In 1991, when the UAW objected to Chrysler’s use of a Japanese-built Dodge Stealth to pace the Indy 500, a preproduction Viper served as pinch hitter with Carroll Shelby at the wheel. That fall, scribes were treated to a scintillating week of Southern California preview driving. In addition to a trip through the Angeles National Forest, there was hot-lapping at Willow Springs Raceway followed by a freeway run south, during which California Highway Patrol officers stopped a few of the preproduction Vipers for close scrutiny. Phil Hill hosted an epic feast at his Marina del Rey restoration shop attended by several American Sports Car Heritage club members, including Carroll Shelby, Dan Gurney, Zora Arkus-Duntov, George Follmer, Sam Posey, and Parnelli Jones.
A key Viper mission was popping the Corvette’s bubble whenever possible. The timing was perfect to challenge the 1991 ZR-1 Corvette powered by a Lotus-designed DOHC V-8. The Viper’s 400 horses compared nicely with the Corvette’s 375, as did the Dodge’s $50,000 base price versus the Corvette’s $64,000 sticker. Car and Driver tests spotted the Viper a few tenths quicker to 60, while the ZR-1 won the quarter-mile race by two-tenths and 2 mph. From that confrontation onward, the Viper frequently served as the foil keeping Corvette engineers busy between coffee breaks.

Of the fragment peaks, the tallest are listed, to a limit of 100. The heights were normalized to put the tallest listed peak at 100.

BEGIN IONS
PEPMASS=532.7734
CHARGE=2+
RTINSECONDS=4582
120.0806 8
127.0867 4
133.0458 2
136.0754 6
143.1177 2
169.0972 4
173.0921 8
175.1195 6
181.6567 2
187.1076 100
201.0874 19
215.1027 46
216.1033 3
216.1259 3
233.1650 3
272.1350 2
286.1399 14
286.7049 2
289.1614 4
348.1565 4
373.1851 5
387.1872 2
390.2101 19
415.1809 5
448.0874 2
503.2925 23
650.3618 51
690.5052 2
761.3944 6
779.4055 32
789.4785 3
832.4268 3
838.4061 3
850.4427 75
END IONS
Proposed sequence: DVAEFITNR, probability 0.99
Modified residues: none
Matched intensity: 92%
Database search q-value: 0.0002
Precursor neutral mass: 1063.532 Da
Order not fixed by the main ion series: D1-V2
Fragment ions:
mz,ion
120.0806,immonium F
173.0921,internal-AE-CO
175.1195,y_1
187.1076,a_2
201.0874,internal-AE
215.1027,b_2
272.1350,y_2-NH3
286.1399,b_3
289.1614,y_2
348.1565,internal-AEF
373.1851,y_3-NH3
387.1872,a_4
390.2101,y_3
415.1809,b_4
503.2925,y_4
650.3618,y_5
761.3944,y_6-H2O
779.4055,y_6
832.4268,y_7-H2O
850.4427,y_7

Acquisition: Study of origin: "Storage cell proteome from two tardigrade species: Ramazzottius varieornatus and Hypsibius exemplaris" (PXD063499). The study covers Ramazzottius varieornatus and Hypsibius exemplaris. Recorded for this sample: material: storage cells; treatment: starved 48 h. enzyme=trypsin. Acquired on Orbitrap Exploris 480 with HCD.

Production of the Viper RT/10 commenced at Chrysler’s New Mack Avenue plant in Detroit in January 1992. The 150 or so workers initially built three cars per day, with a target first-year volume of 200–400 cars. True to the Viper’s rustic persona, the top was canvas material stretched between the windshield header and the targa bar. Side curtains were vinyl assemblies that plugged into place. Since there were no door handles, access to the cockpit was via inside latch releases. No options for air conditioning, airbags, antilock brakes, or automatic transmission were available. Due to the weighty V-10 and the heavy suspension components, the curb weight was 3450 pounds, well above the engineering team’s perhaps overly ambitious hopes of 3000 pounds, but hardly an issue given the car’s horsepower.
The second-generation Viper arrived in 1996 with notable upgrades. Engine output, heat management, and the soundtrack were all improved by a new exhaust system that replaced the blistering side pipes with mufflers hung under the tail. Actual sliding-glass windows were provided along with a removable hard top. The performance got hotter due to the addition of 15 horsepower and the loss of 60 pounds via lighter suspension components. Racy center stripes were available as optional equipment.